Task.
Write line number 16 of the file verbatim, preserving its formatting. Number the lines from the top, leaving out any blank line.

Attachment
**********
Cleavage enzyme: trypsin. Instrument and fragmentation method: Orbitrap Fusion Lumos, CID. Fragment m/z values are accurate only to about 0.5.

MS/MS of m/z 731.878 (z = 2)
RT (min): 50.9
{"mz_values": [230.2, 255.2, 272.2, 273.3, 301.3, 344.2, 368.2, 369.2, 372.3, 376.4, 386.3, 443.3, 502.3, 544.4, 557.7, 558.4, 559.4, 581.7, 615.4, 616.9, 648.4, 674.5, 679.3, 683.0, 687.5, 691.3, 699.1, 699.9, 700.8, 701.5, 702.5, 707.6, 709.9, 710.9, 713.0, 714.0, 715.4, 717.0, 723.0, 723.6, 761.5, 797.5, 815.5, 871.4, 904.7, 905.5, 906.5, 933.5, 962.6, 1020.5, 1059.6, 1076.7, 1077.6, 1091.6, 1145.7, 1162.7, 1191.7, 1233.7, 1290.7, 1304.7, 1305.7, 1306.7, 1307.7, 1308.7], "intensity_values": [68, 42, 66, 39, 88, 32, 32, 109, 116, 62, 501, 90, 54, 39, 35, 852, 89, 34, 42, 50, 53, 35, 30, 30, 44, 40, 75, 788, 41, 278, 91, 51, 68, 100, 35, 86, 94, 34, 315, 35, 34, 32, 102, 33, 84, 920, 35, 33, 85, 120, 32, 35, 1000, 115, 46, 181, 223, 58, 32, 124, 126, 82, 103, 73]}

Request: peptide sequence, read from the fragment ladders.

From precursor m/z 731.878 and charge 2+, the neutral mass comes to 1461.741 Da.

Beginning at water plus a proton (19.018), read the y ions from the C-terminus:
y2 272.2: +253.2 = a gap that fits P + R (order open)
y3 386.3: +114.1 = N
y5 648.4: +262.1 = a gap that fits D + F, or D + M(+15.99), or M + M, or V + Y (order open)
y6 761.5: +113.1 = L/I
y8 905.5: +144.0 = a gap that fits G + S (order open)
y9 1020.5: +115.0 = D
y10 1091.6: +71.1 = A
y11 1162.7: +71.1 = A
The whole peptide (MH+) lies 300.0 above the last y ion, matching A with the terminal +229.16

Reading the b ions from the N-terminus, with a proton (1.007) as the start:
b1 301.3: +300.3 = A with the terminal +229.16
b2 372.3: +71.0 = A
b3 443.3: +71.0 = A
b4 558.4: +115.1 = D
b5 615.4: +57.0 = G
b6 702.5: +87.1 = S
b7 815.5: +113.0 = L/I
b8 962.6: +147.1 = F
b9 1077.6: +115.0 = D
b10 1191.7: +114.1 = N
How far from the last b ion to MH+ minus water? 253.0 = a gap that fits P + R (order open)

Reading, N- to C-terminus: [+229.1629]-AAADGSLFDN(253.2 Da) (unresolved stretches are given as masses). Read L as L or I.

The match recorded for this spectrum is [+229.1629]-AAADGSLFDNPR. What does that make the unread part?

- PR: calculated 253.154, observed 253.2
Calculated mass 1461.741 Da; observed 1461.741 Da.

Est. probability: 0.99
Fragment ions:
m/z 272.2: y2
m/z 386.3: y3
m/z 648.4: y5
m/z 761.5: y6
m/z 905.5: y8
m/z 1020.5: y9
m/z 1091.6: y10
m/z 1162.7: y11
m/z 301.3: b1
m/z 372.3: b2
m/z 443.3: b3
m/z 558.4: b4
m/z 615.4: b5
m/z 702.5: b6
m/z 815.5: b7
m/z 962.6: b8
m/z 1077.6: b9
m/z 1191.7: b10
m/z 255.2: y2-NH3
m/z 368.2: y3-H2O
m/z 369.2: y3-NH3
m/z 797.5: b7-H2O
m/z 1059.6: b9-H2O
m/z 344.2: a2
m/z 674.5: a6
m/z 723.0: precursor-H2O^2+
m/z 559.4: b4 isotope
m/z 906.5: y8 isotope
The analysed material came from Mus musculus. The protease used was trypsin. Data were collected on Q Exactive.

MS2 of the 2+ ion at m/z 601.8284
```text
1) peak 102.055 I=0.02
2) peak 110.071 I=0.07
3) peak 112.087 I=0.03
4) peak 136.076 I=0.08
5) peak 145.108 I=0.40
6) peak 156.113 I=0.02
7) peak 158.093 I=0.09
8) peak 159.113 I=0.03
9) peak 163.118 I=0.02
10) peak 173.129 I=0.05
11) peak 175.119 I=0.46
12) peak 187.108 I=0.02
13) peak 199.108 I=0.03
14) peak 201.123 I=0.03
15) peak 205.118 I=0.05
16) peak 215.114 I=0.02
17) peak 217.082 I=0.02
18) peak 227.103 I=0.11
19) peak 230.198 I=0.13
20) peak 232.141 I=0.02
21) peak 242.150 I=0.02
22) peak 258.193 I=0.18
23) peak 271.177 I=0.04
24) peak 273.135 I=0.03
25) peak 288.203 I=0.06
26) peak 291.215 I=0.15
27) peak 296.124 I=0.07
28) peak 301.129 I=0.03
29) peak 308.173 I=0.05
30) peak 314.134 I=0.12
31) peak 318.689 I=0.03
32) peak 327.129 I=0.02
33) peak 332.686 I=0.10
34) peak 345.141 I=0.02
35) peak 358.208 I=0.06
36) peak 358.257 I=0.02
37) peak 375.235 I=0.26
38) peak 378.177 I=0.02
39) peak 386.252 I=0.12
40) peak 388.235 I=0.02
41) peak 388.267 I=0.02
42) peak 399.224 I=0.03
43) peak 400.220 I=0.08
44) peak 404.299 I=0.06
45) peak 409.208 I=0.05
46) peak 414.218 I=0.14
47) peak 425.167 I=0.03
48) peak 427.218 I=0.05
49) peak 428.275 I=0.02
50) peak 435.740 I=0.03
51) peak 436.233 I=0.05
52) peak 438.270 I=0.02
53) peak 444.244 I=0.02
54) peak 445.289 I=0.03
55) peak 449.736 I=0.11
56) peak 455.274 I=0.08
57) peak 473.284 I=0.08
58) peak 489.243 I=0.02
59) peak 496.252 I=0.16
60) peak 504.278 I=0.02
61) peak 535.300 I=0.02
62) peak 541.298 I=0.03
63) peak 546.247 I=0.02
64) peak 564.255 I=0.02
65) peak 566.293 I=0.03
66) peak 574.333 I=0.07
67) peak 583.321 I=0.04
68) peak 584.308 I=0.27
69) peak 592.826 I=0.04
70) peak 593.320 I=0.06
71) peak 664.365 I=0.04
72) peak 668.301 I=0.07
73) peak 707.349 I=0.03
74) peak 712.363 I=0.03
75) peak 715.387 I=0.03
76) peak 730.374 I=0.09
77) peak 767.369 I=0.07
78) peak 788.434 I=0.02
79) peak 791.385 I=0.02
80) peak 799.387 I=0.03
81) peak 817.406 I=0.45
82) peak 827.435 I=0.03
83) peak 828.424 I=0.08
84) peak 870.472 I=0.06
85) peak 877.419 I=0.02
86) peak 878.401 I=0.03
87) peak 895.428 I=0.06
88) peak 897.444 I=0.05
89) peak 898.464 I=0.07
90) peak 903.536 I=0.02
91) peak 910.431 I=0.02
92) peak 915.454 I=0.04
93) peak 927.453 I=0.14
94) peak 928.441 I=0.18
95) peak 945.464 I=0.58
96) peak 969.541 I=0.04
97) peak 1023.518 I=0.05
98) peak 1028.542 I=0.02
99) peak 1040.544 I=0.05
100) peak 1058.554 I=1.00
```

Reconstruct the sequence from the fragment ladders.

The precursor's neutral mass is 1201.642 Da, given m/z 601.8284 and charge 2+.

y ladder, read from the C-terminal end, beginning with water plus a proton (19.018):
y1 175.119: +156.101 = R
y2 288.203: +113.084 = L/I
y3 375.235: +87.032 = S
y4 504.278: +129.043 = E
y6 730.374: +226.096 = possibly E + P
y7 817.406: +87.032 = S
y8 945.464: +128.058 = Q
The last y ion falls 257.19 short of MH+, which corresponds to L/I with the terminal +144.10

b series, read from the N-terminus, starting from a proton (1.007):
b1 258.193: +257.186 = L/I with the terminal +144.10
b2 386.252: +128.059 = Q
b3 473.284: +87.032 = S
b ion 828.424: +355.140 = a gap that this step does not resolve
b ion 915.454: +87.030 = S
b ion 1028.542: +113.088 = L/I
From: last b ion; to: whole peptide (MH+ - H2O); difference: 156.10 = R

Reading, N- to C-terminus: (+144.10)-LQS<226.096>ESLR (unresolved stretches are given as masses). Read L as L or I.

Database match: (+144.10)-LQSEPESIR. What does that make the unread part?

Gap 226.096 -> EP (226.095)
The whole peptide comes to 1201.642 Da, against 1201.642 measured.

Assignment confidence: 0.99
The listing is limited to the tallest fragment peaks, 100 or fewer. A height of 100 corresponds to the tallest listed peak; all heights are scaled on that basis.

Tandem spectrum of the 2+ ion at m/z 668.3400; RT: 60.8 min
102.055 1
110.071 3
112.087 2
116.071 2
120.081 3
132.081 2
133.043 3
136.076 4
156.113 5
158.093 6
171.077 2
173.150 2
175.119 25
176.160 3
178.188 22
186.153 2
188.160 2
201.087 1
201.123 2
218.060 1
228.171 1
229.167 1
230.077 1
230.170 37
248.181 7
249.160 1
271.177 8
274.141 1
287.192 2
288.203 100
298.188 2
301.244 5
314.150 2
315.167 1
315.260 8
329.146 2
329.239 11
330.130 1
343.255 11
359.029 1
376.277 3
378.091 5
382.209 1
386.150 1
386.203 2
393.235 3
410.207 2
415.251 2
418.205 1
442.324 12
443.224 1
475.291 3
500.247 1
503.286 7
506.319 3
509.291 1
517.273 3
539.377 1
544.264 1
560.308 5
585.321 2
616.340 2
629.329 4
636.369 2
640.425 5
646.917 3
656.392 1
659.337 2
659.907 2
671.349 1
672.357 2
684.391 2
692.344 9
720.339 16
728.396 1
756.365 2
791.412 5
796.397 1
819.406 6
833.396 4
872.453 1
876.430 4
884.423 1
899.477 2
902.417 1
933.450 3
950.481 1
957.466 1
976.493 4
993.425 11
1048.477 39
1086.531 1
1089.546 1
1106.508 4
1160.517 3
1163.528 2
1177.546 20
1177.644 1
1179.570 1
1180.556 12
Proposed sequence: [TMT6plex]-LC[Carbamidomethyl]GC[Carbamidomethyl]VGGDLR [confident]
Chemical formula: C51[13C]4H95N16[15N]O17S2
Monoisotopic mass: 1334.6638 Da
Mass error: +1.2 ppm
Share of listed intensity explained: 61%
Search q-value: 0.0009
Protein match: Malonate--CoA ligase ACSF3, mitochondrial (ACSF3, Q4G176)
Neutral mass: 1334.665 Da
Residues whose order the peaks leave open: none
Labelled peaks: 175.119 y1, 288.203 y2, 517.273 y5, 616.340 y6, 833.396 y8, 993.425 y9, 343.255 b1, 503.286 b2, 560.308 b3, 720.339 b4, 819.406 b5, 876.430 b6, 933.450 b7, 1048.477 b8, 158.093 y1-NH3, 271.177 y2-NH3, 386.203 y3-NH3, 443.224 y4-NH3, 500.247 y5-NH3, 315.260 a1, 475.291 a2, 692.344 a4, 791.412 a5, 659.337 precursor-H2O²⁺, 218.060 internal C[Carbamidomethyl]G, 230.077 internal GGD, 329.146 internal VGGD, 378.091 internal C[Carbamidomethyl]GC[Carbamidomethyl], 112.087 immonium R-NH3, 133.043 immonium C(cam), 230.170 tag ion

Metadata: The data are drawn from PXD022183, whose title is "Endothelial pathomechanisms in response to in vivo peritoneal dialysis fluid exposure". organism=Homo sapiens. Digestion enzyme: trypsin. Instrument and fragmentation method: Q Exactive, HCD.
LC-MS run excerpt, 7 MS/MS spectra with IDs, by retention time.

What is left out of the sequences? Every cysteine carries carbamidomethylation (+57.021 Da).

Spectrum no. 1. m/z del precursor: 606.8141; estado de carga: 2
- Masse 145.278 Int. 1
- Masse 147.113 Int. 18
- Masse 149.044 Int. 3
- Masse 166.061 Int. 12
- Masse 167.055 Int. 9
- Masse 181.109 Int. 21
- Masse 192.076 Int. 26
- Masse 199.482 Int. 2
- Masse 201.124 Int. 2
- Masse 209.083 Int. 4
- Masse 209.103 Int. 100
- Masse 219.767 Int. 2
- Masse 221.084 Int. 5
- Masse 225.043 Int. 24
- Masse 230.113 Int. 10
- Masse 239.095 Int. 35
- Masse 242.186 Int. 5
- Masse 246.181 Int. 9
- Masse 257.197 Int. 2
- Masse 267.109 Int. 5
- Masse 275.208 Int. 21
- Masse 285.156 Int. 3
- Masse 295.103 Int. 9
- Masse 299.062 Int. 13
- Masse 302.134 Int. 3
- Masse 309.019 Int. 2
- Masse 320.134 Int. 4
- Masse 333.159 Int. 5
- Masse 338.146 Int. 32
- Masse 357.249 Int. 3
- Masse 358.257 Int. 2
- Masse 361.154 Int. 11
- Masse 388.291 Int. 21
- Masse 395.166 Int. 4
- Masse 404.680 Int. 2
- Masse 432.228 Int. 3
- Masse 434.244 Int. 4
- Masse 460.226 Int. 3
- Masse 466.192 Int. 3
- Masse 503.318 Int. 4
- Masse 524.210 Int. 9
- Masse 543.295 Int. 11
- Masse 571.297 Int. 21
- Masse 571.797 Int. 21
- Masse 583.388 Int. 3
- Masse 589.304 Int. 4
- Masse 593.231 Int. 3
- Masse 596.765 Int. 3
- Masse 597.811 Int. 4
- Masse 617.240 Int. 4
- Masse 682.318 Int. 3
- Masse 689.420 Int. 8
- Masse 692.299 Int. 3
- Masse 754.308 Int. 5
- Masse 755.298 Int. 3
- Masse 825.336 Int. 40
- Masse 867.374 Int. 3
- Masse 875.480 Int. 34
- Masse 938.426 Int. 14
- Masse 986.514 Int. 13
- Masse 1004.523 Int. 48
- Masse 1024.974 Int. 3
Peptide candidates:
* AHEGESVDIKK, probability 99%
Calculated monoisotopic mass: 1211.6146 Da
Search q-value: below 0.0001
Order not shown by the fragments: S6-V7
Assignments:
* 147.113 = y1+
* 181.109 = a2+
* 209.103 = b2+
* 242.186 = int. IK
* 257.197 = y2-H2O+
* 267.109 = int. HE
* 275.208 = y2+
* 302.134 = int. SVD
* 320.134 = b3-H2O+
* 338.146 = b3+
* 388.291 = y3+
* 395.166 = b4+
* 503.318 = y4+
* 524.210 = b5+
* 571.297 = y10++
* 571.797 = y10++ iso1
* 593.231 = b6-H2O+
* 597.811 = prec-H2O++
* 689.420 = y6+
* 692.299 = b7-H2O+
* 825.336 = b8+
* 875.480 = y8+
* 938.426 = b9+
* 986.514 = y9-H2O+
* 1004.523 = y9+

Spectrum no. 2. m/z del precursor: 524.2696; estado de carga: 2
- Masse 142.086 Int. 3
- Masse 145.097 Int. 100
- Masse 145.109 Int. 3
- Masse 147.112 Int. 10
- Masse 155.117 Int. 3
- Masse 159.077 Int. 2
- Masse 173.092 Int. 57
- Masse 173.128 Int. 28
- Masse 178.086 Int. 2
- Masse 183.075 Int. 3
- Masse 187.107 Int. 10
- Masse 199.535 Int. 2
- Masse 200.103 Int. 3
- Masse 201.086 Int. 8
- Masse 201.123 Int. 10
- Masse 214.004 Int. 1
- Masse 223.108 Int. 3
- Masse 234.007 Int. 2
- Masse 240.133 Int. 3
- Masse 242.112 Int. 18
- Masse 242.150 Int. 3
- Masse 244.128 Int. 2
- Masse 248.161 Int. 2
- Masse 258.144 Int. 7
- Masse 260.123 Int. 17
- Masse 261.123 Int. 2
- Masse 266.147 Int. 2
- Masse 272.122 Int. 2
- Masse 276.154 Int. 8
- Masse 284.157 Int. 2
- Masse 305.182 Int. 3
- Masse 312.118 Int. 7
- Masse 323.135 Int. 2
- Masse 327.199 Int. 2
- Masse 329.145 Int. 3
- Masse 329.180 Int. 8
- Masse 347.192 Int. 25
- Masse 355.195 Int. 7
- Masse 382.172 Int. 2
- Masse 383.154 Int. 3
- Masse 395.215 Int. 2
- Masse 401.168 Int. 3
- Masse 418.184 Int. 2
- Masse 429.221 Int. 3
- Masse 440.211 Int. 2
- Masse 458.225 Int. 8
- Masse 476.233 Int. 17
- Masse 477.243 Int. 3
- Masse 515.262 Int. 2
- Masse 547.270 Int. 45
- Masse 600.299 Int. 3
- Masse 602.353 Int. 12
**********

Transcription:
The whole peptide (MH+) lies 300.0 above the last y ion, matching A with the terminal +229.16